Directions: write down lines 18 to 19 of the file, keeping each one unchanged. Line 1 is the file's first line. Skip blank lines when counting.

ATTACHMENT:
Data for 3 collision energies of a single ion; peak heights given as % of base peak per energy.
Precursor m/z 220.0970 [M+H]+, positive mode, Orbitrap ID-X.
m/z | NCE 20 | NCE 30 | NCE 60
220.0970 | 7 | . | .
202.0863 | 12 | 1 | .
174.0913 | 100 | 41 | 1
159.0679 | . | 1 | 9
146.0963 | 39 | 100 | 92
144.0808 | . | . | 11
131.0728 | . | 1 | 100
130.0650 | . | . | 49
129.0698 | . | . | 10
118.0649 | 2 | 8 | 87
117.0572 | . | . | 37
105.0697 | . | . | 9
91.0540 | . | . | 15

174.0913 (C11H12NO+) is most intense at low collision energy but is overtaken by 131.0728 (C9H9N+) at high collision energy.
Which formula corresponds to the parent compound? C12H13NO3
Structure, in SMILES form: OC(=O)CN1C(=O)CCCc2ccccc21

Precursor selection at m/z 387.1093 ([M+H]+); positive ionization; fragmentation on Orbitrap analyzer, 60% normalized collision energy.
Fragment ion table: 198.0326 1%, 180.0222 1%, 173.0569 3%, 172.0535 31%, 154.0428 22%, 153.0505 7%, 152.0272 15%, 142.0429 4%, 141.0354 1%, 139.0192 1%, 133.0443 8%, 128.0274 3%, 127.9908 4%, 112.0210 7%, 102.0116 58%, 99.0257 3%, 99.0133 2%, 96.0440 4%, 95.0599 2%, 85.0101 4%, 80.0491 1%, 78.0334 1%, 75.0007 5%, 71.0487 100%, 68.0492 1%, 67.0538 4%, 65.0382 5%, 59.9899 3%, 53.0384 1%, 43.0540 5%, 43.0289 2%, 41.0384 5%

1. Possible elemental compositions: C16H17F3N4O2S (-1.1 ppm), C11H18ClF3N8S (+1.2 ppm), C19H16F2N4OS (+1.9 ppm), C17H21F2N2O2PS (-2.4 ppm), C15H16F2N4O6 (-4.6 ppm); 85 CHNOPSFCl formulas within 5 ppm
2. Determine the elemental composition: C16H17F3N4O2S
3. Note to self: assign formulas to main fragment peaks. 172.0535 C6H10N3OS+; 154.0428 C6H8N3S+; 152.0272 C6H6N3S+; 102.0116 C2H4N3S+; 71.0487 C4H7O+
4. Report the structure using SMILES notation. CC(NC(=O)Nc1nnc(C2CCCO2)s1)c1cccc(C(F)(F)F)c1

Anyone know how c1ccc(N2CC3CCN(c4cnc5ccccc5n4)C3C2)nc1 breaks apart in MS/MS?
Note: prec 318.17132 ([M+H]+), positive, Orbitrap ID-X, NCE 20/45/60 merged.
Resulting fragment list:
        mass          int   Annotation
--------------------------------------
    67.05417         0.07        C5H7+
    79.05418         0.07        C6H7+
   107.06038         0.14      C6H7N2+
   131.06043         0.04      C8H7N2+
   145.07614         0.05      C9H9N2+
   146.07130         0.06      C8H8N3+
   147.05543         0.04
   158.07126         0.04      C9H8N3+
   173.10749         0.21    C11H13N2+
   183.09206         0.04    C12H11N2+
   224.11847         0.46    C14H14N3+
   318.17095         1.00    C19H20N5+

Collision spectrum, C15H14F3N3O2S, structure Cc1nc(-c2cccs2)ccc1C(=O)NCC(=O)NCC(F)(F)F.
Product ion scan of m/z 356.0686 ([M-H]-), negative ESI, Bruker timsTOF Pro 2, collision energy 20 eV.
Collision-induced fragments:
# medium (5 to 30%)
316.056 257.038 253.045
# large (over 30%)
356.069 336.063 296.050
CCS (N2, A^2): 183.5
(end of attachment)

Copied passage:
Which formula corresponds to the parent compound? C12H13NO3
Structure, in SMILES form: OC(=O)CN1C(=O)CCCc2ccccc21